How would you describe your sound to someone who hasn’t heard any of your music?
Transparent, immediate, harmonically led (which is why I love vocoders so much!), lyrical, minimal. When it comes to electronics my music is often made without too many sounds, but exploited to the full. I’ve always gone for the less is more end of the spectrum!
During lockdown you’ve been collating and reworking a collection of your songs for voice and piano. Can you tell us a bit more about that project?
Like for a lot of creative people – there’s been so much going on in my head and too many children in my house to feel like starting anything new, so I started to try and get a grip on my back catalogue. I am self-published and so any kind of organising is low priority and I saw the lockdown as a chance to have a massive spring clean. I was awarded some Arts Council Relief funding to have some very esteemed singers make recordings of all 23 arrangements of my work into simple piano and voice versions – the idea being that a bit of my music could be premiered at people’s pianos at home and far, far away from any screen too. You can find these recordings here: https://www.emilyhall.co.uk/songbook
What’s your musical background, and what led you to become a composer?
Youth Orchestra was my first real love of music. Sitting in the second violins playing symphonies. It was just so thrilling! Playing Shostakovich, Bruckner, Sibelius, Mahler and Janáček. I went to York University to study music and it was so well suited to me because it was a place where essentially you made your own course, and I kept making things – ensembles, music and collaborations. By the end of the degree I knew I wanted to mostly make. Then after a year in Paris I studied at the RCM alongside Anna Meredith, Mark Bowden, Chris Mayo, Charlie Piper and Matt Rogers. We became the Camberwell Composers Collective and really supported each other through the shaky years of transitioning from being a student to being able to call ourselves composers (and also through the odd shaky times since!)
What’s your process when thinking about a new work or song?
I like to sit with the brief for a while – and wait for the right forces to come together – very often its something I’ve picked up musically in a previous piece which converges with the brief of the new work. I find it’s absolutely not worth rushing this stage – and when I do I always regret it.
Do you have a particular approach to setting text?
Finding the right text can take me many hours – I love this bit – its a really fun voyage of discovery. When I lived in London I used to go to the Poetry Library at the Southbank – I still treat myself to the occasional a trip there. Quite often I work with living poets – this is more risky but super rewarding when it works out. I have a really special relationship with Toby Litt and have collaborated with him on and off for 13 years now.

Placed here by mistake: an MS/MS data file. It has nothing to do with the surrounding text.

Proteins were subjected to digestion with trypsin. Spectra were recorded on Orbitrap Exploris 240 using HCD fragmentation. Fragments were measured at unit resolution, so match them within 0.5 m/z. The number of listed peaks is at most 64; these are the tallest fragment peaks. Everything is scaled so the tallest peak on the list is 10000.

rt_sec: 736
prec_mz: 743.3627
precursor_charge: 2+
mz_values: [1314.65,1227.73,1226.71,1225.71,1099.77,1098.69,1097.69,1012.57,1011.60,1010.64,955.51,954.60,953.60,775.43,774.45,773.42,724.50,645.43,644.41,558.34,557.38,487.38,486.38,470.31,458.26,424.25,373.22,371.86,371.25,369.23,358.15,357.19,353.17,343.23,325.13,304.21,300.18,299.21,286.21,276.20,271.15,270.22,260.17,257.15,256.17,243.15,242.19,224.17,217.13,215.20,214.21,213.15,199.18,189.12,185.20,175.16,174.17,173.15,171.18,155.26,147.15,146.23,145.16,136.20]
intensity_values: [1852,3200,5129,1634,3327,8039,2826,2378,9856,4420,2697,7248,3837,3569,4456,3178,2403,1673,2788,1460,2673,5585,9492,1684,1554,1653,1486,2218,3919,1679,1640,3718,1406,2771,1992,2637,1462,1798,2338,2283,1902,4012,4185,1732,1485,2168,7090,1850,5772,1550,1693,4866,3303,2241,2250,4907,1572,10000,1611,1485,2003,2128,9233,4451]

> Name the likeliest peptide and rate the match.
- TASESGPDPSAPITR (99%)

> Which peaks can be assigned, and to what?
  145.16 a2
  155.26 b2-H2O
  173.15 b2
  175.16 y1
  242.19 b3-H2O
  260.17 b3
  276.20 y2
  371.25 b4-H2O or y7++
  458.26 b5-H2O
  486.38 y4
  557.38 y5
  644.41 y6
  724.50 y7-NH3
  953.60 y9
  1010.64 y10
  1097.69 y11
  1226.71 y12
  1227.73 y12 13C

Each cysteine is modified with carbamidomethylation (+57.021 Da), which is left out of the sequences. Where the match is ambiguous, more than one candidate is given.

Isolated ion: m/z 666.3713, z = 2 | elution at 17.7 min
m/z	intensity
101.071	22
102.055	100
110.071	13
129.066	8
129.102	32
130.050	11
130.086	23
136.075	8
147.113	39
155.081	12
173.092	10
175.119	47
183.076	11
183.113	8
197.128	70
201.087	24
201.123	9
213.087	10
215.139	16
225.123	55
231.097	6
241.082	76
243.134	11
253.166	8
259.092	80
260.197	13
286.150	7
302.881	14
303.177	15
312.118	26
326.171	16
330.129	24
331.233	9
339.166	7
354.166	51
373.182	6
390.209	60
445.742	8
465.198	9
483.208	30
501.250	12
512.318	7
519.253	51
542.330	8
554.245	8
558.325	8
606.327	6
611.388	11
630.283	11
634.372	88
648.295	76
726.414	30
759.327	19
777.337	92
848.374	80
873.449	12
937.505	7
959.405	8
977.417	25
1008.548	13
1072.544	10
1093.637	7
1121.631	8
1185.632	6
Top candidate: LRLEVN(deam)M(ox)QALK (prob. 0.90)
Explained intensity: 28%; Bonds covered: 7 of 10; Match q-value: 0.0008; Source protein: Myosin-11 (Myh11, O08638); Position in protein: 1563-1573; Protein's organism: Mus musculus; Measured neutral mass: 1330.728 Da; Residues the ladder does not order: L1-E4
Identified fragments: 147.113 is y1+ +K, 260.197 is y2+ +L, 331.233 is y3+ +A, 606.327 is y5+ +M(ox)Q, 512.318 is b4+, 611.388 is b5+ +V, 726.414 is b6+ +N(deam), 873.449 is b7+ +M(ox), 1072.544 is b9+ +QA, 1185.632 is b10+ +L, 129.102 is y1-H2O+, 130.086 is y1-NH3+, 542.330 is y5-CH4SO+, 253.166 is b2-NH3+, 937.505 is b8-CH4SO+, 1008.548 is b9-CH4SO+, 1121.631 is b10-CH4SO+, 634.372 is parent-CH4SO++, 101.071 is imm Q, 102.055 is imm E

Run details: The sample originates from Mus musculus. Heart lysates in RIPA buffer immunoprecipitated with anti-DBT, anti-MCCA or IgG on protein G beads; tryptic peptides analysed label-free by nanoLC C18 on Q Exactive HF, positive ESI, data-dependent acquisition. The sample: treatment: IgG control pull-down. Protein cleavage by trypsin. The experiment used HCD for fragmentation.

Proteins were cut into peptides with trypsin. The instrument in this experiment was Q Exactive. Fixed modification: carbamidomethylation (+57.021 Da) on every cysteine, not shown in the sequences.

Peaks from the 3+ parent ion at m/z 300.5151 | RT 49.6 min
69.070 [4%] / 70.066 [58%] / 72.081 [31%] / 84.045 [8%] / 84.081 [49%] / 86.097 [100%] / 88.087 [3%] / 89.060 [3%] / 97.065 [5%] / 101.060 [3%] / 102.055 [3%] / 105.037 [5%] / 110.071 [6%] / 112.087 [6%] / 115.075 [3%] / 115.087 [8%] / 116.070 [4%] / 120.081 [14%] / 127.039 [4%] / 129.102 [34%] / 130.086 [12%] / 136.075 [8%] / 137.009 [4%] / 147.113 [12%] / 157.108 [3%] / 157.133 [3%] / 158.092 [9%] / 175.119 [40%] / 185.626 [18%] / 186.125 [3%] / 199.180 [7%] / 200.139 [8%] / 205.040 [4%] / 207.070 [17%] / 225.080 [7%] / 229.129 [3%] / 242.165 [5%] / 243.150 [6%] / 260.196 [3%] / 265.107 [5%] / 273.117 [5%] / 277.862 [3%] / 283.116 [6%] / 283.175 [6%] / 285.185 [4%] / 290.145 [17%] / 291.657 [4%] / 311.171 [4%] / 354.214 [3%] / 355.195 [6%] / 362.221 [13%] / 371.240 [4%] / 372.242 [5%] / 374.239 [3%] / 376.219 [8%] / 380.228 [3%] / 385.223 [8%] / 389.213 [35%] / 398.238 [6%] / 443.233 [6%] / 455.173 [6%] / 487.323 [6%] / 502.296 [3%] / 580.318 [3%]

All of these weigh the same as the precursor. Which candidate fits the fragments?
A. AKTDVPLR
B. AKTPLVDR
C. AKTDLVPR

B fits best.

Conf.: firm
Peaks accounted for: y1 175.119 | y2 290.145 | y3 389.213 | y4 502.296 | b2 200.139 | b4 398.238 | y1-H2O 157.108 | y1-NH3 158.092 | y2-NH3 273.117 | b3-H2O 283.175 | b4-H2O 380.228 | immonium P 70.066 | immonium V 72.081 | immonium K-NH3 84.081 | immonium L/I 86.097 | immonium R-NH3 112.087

Next, I live with the words in my head for a while then capture the melodies by singing into a dictaphone – mostly when I’m on the go – away from my studio – walking is when the melodies come – then I refine them and go to the piano to figure out the harmonies.
Who would you consider to be your main influences as a composer?
Hmmm…..I’m going to go for living. I learnt a fair bit from the famous dead blokes I mentioned above but really now my head is mostly turned by what my contemporaries are doing. Ironically (and pleasingly) mostly women – Anna Meredith, Olivia Chaney, Laura Cannell, PJ Harvey, Mira Calix, James Blake, Lady Maisery.
You’ve worked with some wonderful singers; how do you find the right voices for your music? What do you look for in a singer?
I just fall in love with their voice and their energy and want to write for them.
What are you listening to at the moment? Have you got any good recommendations?
I just made a playlist for my last newsletter of many of the singers I have had the pleasure to write for – I’ll share it with your readers too!
What’s next? Have you got any exciting projects on the horizon?
Well, we’re in a strange moment aren’t we?! I have a few commissions in the pipeline, but what with funding cuts it is hard to know whether they will transpire. My biggest draw is towards my next album, following on from Folie à Deux. I can’t start it until September because my kids have been at home for 13 weeks and then the summer holidays arrive. September is like a beacon of space and thinking time which I can’t wait for. I know the album will be about loss and letting go, and will feature some superb singers and electronics. I’ve also got two songs on the imminent debut album from the Hermes Experiment. The album, HERE WE ARE, comes out on 24th July 2020 and features new music from loads of great composers.